Caustic cult comedian comes to Bangkok for the first time ever to mix up a 50-proof highball of black and bawdy comedy
This tour includes your first gigs in Southeast Asia, but have you travelled in this region before?
Not to speak of. I did some military bases in Korea and Japan in 1994 but was too broke to go do anything off base. Now I have spending money with none of the interest.
Will you be doing any Asia-specific material? I’ve heard you make references to Bangkok, and the Killing Fields of Cambodia, and participating in a live sex show in Japan.
I have nothing planned, but I’m sure the longer I’m there the more I’ll have to talk about. I imagine nights of being goaded by locals into drinking some type of septic alcohol concoctions, with a chicken head floating in the bottom, will turn up stories. I’ll pass on the sex shows though. I’m too old to make myself believe they are actually enjoying themselves.
What do you think are the funniest, or weirdest bits in your new memoir This Is Not Fame?
The Costa Rica story is fun for me because it includes crooked police, high-paranoia, and tops off with violent public diarrhea which is a fail-safe for hilarious. The weirdest part has to be simply the fact that Dr. Drew Pinsky wrote the forward after the egregious public beating I gave him on an earlier special. He is quite the gentleman and good sport.
You routinely joke about topping the comedian’s “death pool”. Have you toned down your drinking and partying in recent years?
No and yes. I drink more but it’s less of a party. More like maintenance drinking without the funny hats.
You’re renowned for extreme and edgy material, but have you ever rejected bits that just seemed too controversial?
I may avoid a bit that has a better than even odds of resulting in immediate physical violence, depending on my proximity to a fire exit, but I am professional enough to skip a bit that has repeatedly not gotten laughs. I’m on top of my game like that.
After your acclaimed role as a down-and-out comedian on the Louis CK show, will we be seeing you in any more TV shows?
I have a couple of lines in an upcoming episode of Roseanne. That should assure that I never get another opportunity. My best work was playing me on Louie and it led to zero offers. So probably not. Or… maybe on the news.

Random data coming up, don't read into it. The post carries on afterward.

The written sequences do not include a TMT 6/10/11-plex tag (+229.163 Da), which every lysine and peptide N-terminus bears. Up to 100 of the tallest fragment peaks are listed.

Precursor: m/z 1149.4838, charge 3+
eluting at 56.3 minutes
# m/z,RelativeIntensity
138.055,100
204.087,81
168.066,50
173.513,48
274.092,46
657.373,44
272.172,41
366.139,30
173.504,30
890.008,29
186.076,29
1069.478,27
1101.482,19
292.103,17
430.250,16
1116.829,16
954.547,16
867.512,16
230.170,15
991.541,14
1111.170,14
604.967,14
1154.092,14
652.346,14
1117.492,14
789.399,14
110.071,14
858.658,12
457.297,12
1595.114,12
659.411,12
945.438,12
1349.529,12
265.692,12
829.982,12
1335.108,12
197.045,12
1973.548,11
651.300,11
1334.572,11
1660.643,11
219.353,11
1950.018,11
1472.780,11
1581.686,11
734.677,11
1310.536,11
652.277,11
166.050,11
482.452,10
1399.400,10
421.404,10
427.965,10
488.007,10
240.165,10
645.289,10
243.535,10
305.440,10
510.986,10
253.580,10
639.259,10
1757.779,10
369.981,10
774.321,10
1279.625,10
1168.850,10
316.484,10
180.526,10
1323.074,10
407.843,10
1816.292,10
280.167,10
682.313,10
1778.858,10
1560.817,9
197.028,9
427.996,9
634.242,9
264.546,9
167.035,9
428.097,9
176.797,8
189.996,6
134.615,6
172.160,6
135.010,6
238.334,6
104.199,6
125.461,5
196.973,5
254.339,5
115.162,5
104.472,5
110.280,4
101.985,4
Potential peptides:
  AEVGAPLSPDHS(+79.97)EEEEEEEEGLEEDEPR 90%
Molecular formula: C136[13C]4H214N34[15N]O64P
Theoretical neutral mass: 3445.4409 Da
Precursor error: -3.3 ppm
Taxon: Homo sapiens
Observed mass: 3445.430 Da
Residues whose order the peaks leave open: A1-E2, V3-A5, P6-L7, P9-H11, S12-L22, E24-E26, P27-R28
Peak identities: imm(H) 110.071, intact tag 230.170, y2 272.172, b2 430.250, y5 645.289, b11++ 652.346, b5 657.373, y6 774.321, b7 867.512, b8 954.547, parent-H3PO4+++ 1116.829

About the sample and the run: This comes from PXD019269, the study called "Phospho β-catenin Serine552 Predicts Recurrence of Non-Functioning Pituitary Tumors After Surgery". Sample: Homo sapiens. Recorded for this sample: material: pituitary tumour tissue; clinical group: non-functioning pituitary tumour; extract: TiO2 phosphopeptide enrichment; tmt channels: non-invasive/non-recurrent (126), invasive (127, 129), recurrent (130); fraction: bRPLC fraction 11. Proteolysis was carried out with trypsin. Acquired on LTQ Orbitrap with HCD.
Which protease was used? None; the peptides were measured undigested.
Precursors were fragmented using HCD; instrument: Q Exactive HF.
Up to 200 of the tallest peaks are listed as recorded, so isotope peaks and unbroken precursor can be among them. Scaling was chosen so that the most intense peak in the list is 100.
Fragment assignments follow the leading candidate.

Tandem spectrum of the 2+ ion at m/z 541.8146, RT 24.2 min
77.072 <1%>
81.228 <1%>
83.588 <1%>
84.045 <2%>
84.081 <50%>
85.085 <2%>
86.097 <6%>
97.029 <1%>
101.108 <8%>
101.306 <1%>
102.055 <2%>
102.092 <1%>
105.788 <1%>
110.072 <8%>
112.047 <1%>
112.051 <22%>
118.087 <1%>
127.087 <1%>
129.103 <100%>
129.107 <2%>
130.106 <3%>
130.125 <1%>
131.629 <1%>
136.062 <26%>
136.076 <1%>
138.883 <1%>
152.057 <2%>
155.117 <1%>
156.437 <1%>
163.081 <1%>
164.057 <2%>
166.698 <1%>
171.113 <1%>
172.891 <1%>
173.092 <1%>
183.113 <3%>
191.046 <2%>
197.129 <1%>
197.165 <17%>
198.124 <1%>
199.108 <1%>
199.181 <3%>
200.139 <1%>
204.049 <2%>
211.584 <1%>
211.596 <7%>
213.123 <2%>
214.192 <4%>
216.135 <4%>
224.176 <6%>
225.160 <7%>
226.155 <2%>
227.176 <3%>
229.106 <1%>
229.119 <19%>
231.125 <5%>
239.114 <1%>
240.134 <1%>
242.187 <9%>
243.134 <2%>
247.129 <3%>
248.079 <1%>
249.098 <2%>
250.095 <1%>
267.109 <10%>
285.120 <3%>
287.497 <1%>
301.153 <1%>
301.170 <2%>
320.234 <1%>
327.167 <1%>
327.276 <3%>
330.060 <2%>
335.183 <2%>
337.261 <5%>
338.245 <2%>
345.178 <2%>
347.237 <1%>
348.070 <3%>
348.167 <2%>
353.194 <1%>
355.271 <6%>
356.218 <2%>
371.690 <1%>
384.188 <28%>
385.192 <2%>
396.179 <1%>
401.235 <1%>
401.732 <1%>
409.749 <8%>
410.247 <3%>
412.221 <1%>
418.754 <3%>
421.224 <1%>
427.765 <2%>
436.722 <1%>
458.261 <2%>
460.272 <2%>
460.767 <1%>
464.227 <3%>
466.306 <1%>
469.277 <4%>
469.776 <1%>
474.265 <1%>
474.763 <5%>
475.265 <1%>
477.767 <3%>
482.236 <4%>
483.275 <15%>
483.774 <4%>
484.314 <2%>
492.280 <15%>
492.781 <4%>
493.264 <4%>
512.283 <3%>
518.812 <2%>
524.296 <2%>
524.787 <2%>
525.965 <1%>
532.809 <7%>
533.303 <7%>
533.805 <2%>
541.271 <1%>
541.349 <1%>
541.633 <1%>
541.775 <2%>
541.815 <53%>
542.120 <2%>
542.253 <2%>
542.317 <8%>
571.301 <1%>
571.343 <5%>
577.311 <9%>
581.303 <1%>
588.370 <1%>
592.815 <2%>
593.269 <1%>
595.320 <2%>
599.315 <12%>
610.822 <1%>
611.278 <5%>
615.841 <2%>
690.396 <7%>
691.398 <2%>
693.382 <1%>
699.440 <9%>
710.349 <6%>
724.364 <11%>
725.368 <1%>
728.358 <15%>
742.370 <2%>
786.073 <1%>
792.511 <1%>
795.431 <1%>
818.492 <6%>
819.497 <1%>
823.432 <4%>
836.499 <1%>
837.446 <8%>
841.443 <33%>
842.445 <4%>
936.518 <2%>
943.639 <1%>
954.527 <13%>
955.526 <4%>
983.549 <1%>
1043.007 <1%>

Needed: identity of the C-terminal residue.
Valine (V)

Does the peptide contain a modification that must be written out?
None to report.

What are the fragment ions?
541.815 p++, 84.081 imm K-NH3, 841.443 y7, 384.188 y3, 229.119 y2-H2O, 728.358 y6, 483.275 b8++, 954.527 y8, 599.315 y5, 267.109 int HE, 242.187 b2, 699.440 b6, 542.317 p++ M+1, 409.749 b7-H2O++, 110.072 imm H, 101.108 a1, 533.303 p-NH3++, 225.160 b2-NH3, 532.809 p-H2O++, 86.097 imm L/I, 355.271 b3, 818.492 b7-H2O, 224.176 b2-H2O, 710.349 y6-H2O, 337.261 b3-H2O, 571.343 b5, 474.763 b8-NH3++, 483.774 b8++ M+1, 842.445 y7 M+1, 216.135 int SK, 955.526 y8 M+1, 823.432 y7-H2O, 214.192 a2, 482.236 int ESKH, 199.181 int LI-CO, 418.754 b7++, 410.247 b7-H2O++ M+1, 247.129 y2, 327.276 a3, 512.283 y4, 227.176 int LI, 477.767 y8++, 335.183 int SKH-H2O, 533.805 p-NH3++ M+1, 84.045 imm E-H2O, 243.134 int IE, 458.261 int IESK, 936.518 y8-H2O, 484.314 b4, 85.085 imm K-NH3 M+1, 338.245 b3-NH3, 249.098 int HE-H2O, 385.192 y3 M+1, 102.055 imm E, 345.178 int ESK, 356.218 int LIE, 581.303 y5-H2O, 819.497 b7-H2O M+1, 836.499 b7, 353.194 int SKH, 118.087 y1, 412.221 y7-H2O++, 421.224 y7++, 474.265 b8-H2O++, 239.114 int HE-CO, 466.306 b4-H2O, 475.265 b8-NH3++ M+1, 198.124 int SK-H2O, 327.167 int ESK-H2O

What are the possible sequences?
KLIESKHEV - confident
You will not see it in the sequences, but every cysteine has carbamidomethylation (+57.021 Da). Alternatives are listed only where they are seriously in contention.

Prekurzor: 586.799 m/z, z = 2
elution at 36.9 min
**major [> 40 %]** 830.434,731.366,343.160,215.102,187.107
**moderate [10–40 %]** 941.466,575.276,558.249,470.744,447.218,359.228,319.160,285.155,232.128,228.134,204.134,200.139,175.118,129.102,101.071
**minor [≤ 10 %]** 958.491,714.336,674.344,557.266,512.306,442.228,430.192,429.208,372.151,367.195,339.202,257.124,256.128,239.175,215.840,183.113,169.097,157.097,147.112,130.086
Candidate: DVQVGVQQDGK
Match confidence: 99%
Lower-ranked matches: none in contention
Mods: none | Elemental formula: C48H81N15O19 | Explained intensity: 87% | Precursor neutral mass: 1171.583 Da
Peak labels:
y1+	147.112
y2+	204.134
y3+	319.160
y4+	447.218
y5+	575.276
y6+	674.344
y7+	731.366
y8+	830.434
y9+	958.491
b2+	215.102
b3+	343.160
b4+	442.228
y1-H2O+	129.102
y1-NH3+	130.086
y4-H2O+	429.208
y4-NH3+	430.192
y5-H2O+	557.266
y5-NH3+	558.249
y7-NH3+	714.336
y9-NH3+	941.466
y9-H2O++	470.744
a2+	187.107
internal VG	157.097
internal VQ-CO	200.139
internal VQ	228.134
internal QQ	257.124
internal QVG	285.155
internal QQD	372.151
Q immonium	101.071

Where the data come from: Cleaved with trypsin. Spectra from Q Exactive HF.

You’ve now got a big cult following and celebrity supporters like Johnny Depp and Marilyn Manson. Do you want to be any more popular or infamous than you are now?
Once you have Manson and Depp in your cult, you quit while you’re ahead. Now, to join the cult, it’s like “Fight Club” where you have to stand on my porch for days being berated.
In your most recent special you mention you’re the only comic doing the weird shit that you do. What do you think your most original contributions to standup are?
Knowing when I’ve had enough. Being aware that it’s okay to not have to be bigger, better, more well known. Above all, the hooker/drug/drunk/violent diarrhea stories in my last book, the underlying theme was being comfortable with not being addicted to fame.
I’ve had a few comedian friends who would try out their new material on me. Is that something you do with your buddies?
Absolutely not. But also, when you do say something stage-worthy to your friends in conversation, don’t hesitate to grab a cocktail napkin and write it down. It ruins the tempo of the dialogue—much like stopping a one-night stand to put on a rubber—but in both instances it’s worth it.
When I’m bummed out I get on YouTube and watch you, or Bill Hicks, or Bill Burr, and use those shows as antidepressants. Has comedy had that kind of positive influence on your life too?
Yeah. When I’m bummed out nothing helps more than listening to a comedian who is better rated than me.
What if you had to write your own epitaph for your tombstone?
It would be “What’s Time To A Pig?” Because when you’re dead, you don’t feel a need to explain the joke.
Doug Stanhope is performing live at the Westin Grand Sukhumvit on Saturday, March 17 at 8pm.
Interview by Jim Algie